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After two horrific ankle injuries, Asher still a weapon for Thunderbirds

Izaiah Asher has overcome multiple injuries throughout his career but leads on defense this season and is the offensive secret weapon heading into the state semifinals this weekend. Robert Williams / Tribune

When Mahnomen-Waubun senior linebacker and running back Izaiah Asher was in eighth grade, Mahnomen head coach John Clark could not use him late in games because he couldn't be stopped and it would appear Mahnomen was running up the score. That's when he was in eighth grade.

"He's the most natural runner that I've seen," Clark said.

It's hard to believe there's any secret to what Mahnomen-Waubun's football team does. The Thunderbirds run, run some more, allow nothing on defense and then run some more.

But Asher is a player the Thunderbirds keep in their back pocket these days. And he's more than happy to have that role, as the Thunderbirds take on Springfield in the Minnesota Class 1A semifinals at 11:30 a.m. Saturday at U.S. Bank Stadium in Minneapolis.

I like being the secret weapon," Asher said.

IZAIAH ASHER - Robert Williams / Tribune

Asher didn't start off as a secret weapon, but two horrific ankle injuries made him one. There's was no secret when he was younger, as he ripped off giant runs as an eighth-grader. He had 37 rushes for 370 yards and three touchdowns in eighth grade and 540 yards and six touchdowns on 55 carries as a freshman. As a sophomore, he rushed for 533 yards and five touchdowns on 81 carries. He had 20.5 tackles as a defensive back as a freshman and 38 tackles and two interceptions at defensive back as a sophomore.

"When he was young he was pure speed," Clark said. "He could outrun you. When he got older, especially his junior year, he became a running back. It wasn't just about speed. His vision improved. He's not a big guy, but he was learning to finish runs. He went from pure speed burner to a running back."

It was the first match at the section wrestling meet when Asher was a sophomore that he came down hard on his left ankle.

"It hurt a lot," Asher said. "There was a bunch of torn ligaments."

Asher fought to get back in time for his junior football season. He rushed for 1,101 yards and 11 touchdowns on 148 carries in nine games, while adding 33.5 tackles and two interceptions on defense. In the section semifinals, he was tackled and fell on his right ankle wrong. It was broken and his season was over, as Mahnomen lost in the state quarterfinals.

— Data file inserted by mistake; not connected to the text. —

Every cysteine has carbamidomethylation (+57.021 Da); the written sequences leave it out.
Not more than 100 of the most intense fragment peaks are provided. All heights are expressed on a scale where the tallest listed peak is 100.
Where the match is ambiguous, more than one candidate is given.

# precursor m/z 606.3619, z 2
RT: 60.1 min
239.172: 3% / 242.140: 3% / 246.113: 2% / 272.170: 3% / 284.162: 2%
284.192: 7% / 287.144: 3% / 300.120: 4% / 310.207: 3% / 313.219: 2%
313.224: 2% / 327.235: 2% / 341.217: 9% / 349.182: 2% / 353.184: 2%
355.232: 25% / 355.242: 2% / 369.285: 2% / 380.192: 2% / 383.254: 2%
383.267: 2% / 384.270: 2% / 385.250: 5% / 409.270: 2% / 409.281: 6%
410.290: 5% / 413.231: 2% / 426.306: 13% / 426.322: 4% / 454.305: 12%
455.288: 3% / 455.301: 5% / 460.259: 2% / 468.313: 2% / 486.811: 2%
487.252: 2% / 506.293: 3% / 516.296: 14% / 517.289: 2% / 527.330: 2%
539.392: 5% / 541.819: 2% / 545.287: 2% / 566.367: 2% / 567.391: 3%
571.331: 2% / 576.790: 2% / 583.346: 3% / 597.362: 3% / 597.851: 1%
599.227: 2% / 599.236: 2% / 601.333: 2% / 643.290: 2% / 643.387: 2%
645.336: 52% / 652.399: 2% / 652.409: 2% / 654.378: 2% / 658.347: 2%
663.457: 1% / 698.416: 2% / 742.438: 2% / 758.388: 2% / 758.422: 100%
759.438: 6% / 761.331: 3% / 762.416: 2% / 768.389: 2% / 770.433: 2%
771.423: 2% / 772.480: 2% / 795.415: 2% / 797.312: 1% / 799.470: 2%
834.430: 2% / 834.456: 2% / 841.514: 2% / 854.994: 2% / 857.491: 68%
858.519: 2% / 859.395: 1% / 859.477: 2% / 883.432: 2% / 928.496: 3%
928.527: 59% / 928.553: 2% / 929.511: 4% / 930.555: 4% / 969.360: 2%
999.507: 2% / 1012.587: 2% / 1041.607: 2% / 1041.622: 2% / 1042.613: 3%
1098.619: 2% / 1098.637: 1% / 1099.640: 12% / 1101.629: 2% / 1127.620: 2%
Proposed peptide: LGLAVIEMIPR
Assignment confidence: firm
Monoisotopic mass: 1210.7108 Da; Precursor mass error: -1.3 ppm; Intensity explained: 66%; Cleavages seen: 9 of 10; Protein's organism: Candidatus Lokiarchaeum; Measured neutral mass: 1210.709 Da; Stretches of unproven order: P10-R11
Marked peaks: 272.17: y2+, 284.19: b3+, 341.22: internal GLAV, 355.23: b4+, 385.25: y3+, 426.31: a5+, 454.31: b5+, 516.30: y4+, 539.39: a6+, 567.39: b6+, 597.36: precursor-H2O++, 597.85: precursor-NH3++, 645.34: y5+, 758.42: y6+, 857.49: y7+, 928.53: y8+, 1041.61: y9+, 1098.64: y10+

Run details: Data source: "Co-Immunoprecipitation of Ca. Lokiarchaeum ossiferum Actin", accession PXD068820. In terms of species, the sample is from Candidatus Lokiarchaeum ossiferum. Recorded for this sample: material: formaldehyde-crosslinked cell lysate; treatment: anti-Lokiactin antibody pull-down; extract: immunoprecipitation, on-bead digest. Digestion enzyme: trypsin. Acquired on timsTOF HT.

"I knew it was broke right away," Asher said. "It was frustrating. It sucked."

Asher had to rebuild again for his senior season. With a new co-op with Waubun, he also had to accept a new role. With depth at running back, he doesn't run as much, and he was moved from defensive back to linebacker in Week 3 this season.

"I was really frustrated at first because I didn't think I was good at linebacker," Asher said. "I stuck it out. I'm just kind of doing what is best for the team."

Asher first started playing football with his cousins when he was around 10 years old. He has multiple family members who have won state football titles with Mahnomen. He's still looking for his own title. He never once thought about not playing football after his ankle injuries.

"I was always coming back," Asher said. "I wasn't sure if I'd be back to normal, but I was always coming back."

His ankles are still nowhere near 100 percent, but Asher leads the team in tackles with 33 and has rushed for 370 yards and three touchdowns on 48 carries. Despite two ankle injuries, Asher is still averaging nearly 8 yards per carry for his career.

And at any point, he can strike.

"I think he's done a great job hiding how hurt his ankles are, and he's doing this in a linebacker position he's never played with two bad ankles," Clark said. "He's that little hidden weapon that we have. He can bust loose on any play. He only weighs about 140 pounds, but he'll take on tackles, guards, tight ends and has a knack for avoiding blocks.

"He's the ultimate teammate. He could care less about awards or glory. He's just all in for the team. That's what makes him special. If more teams had guys like him they'd have a lot more fun."

Chris Murphy

Chris Murphy is a sports reporter for the Forum. He's covered high school and college sports in Chicago, North Dakota and Minnesota since 2009 and, for some reason, has been given awards for doing so.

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